Fines imposed for breaches at Melbourne bakery with history of underpayments
18 March 2014
The Fair Work Ombudsman has again secured penalties for breaches of workplace laws at a Melbourne bakery with a history of underpaying its employees.
Mark Siciliano - who was formerly the manager and part-owner of Universal Bread and Roll Bakery at Tullamarine - has been fined $60,000 in the Federal Circuit Court in Melbourne.
Siciliano, of Lower Templestowe, was penalised for his involvement in underpaying and threatening to dismiss a female clerical assistant at the bakery unless she agreed to deductions from her pay.
Judge Grant Riethmuller ordered the penalty be paid within 60 days and that part be paid to the employee to rectify $2358 in superannuation funds owed to her.
It is the second time that Fair Work Ombudsman legal action has resulted in Court-issued penalties for breaches of workplace laws at the bakery.
In 2009, Timryl Pty Ltd - which operated the bakery until it went into liquidation last year - was fined $16,500 in the Melbourne Magistrates Court for underpaying four former employees a total of $12,000 between 2004 and 2006 (see Melbourne bakery fined $16,500 for underpaying delivery drivers).
In his penalty judgment on the latest case, Judge Riethmuller said Universal Bakery, under the management of Siciliano, had "a significant history of underpaying employees".
"In addition to the judicial determinations, there have been a number of complaints concerning Universal Bakery, which resulted in action being taken by inspectors to recover underpayments," Judge Riethmuller said.
"A long history of complaints about the business and non-compliance indicates that, at best, the business takes a reckless attitude to employee entitlements, and at worst, sets out to take advantage of those in need of employment, who are working in positions where they are least likely to have the skills and support necessary to ensure their workplace rights are enjoyed by them."
Judge Riethmuller said it must have been apparent to Siciliano that there was a serious problem with respect to identifying proper employee entitlements.
"This could not be said to be a case where the employer had simply overlooked, or even negligently failed to ensure that their obligations to the employee were fulfilled," he said.
"It is difficult not to conclude that the employer's attitude in this case was simply cavalier, if not exploitative."
Fair Work Ombudsman Natalie James says that while her Agency’s first approach is to work co-operatively with employers to assist them to resolve issues voluntarily, it will not tolerate repeated, flagrant contraventions.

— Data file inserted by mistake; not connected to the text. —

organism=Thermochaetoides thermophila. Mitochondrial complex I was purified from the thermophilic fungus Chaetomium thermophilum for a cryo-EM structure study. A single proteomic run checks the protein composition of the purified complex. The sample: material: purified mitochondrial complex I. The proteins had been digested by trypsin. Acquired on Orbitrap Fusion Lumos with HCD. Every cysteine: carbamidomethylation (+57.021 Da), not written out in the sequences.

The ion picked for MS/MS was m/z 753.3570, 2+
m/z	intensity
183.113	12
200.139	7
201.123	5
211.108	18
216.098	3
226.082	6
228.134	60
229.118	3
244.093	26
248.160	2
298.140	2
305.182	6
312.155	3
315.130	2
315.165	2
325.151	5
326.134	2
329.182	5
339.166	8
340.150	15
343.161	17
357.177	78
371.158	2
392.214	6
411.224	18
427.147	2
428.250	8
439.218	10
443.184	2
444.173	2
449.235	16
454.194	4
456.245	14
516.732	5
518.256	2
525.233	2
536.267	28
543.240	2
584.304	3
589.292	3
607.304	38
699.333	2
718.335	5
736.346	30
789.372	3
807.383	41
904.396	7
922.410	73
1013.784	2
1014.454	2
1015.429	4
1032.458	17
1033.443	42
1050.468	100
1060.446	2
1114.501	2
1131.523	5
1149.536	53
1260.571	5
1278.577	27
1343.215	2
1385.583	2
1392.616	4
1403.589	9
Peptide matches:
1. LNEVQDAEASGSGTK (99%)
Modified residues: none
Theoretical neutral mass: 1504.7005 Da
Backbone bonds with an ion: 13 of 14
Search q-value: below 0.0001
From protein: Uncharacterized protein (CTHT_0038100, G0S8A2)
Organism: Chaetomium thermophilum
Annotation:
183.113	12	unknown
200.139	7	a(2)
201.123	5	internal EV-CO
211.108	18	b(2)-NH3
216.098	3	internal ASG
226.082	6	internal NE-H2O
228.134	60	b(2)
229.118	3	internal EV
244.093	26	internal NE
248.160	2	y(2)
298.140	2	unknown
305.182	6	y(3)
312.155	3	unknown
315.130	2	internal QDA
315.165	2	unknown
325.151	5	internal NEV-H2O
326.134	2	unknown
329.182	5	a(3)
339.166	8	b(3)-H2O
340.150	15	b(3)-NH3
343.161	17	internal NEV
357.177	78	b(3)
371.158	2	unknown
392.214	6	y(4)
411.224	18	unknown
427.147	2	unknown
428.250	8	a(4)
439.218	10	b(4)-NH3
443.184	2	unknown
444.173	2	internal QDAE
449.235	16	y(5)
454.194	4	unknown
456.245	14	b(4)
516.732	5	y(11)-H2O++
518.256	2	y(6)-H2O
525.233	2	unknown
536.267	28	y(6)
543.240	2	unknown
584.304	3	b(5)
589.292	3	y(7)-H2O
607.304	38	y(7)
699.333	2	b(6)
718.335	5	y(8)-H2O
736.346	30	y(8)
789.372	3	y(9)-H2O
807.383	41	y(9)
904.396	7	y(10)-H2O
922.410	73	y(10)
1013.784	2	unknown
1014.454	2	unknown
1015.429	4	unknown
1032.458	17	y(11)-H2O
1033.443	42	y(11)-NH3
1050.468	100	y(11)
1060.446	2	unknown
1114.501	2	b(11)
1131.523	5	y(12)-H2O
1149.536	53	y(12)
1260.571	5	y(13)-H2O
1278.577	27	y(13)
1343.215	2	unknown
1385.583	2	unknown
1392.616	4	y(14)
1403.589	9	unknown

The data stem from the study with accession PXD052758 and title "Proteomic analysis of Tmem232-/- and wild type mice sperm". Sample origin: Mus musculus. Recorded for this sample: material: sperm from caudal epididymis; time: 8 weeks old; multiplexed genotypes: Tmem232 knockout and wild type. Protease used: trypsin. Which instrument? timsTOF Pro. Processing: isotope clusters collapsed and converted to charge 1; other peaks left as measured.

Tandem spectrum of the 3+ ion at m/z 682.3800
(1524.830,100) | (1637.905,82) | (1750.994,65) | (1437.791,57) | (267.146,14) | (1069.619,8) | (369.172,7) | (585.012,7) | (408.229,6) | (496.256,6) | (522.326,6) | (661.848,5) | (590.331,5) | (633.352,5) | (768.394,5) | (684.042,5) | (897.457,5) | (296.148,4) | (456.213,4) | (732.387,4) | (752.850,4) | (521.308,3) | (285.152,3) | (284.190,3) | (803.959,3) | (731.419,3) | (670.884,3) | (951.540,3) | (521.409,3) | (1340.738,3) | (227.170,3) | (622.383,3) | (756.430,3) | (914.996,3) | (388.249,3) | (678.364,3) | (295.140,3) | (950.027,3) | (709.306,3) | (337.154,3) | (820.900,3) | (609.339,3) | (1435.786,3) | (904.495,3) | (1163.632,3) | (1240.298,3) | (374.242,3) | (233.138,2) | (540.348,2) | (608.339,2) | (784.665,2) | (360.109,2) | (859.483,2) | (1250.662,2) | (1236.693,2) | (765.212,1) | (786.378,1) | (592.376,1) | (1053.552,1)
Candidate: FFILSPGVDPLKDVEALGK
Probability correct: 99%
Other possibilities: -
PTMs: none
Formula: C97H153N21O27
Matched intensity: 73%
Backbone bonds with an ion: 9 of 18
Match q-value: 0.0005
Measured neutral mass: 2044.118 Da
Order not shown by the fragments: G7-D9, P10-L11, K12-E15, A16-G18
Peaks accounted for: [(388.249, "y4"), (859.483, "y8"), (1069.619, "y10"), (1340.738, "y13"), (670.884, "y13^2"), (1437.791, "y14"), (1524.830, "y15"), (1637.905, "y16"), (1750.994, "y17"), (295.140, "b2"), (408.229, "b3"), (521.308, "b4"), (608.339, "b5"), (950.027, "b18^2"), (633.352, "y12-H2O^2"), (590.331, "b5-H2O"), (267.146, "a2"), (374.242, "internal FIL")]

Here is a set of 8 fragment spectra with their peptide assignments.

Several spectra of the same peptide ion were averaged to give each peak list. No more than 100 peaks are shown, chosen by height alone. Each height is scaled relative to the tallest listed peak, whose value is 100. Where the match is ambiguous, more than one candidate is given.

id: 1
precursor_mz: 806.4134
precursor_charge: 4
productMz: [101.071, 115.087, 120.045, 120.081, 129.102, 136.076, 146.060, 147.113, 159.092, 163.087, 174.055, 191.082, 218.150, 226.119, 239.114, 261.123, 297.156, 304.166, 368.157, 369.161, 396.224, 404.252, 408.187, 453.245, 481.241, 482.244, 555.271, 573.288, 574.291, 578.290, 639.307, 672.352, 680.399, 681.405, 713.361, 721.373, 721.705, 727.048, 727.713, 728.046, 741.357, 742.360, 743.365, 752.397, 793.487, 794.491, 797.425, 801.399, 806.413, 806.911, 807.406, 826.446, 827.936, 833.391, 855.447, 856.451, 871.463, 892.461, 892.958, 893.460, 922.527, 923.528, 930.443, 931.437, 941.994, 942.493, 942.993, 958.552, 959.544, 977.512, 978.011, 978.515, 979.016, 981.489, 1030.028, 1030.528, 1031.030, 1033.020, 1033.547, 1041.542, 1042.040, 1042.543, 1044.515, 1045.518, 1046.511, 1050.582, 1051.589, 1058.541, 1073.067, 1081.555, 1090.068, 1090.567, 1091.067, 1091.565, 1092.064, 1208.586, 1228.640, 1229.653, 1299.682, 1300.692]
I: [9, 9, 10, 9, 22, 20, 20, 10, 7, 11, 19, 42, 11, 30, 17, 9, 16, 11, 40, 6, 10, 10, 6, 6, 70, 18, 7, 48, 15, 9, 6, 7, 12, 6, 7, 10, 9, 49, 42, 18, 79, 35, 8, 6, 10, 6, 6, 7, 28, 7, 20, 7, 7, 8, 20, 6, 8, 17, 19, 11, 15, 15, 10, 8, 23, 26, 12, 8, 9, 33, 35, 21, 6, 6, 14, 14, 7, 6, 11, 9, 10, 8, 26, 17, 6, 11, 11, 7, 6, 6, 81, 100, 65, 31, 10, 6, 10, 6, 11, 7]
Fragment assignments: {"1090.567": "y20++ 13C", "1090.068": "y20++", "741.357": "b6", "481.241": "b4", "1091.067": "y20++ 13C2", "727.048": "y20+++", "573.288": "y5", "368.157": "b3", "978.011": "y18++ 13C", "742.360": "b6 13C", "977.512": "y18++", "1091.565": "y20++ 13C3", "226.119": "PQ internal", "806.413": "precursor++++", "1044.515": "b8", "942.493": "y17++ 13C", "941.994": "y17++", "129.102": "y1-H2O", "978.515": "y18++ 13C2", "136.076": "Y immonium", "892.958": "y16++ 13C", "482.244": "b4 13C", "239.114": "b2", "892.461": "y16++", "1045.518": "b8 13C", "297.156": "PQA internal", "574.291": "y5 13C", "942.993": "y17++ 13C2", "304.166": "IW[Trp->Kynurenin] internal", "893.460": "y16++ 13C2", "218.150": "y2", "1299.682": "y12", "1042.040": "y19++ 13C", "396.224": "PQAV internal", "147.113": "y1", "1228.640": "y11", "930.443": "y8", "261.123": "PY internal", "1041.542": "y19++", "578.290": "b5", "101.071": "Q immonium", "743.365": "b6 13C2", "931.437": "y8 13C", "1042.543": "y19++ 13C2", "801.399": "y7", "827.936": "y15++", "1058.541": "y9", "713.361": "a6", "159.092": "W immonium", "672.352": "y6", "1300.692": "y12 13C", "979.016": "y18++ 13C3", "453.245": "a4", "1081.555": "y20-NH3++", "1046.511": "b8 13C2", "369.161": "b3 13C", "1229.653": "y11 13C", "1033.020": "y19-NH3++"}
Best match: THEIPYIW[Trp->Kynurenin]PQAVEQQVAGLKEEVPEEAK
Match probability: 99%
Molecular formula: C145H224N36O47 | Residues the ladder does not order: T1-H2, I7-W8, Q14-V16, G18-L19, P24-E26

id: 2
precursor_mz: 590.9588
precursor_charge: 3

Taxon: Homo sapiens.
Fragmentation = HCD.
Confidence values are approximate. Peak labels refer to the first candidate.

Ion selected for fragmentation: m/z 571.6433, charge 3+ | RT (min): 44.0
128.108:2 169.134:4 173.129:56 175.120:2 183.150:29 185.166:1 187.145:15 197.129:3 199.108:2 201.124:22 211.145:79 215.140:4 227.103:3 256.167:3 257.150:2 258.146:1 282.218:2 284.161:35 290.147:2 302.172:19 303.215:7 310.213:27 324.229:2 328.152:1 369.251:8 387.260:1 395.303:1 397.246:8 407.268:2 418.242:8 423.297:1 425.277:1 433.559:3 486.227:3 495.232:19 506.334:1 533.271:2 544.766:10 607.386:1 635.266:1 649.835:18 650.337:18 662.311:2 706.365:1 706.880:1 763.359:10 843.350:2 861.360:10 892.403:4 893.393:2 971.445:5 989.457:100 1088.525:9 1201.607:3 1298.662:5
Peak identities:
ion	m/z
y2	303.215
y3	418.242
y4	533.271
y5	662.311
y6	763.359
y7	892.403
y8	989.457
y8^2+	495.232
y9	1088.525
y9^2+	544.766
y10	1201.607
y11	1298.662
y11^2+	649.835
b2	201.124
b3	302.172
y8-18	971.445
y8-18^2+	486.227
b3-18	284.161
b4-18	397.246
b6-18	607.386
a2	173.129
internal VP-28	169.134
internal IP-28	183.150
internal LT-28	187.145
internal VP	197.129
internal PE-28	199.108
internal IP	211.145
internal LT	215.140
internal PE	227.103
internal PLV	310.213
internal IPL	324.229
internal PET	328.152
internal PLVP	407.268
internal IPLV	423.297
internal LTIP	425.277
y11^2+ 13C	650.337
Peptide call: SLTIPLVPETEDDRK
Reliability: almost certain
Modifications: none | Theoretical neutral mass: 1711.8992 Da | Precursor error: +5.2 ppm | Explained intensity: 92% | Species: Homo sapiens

Ms James said employers also need to be aware that workplace negotiations must be free of undue pressure and that it is not possible to 'contract-out' of Modern Award pay rates and conditions.
"Successful legal actions such as this help employers who are complying with workplace laws by ensuring a level playing field," she said.
In the latest case, the employee was told it was lawful for the company to require her to work for several days without wages and that it could undercut minimum Modern Award conditions that applied to her position, including wages, superannuation and leave entitlements.
Judge Riethmuller said the conduct breached workplace laws that obliged employers to ensure they do not knowingly or recklessly misrepresent minimum entitlements to employees, particularly given the power imbalance in the employment relationship usually present between employers and employees.
"This was not a case involving a sophisticated employee, or one who was represented by a capable industrial advocate or union," he said.
"As a result, she has accepted employment on conditions below the minimum lawful entitlements, believing that she had to accept the terms if she wanted the job."
Judge Riethmuller also found that Siciliano breached workplace laws by applying undue pressure to the employee when he "impliedly threatened to terminate her employment if she did not agree to deductions from her wages" to cover the cost of mistakes she made when collating orders.
Unlawful deductions and underpayment of wages, penalty rates, superannuation and leave entitlements led to the employee being underpaid $9012 between April, 2010 and February, 2011. All but the superannuation has now been back-paid.
Workplace laws relating to frequency of payment of wages, keeping employment records and issuing pay slips were also breached. The Fair Work Ombudsman discovered the breaches when investigating a complaint lodged by the employee.
Judge Riethmuller said as a result of the breaches, the employee "had difficulty paying bills and meeting expenses as a result of the late payment of wages. He said nothing indicated there had been any contrition, and there was limited co-operation with authorities.
"It appears clear that in this case there is a need for specific deterrence," he said.
"It is also important that in cases of this type, where there is repetition of contravening conduct with respect to a number of employees, that the penalty provides an appropriate deterrent to those who may not take the requirements seriously, even after previous penalties."
Employers and employees seeking assistance can visit www.fairwork.gov.au or contact the Fair Work Infoline on 13 13 94. A free interpreter service is available by calling 13 14 50.
Follow the Fair Work Ombudsman on Twitter @fairwork_gov_au or find us on Facebook
Ryan Pedler, Assistant Media Director
Mobile: 0411 430 902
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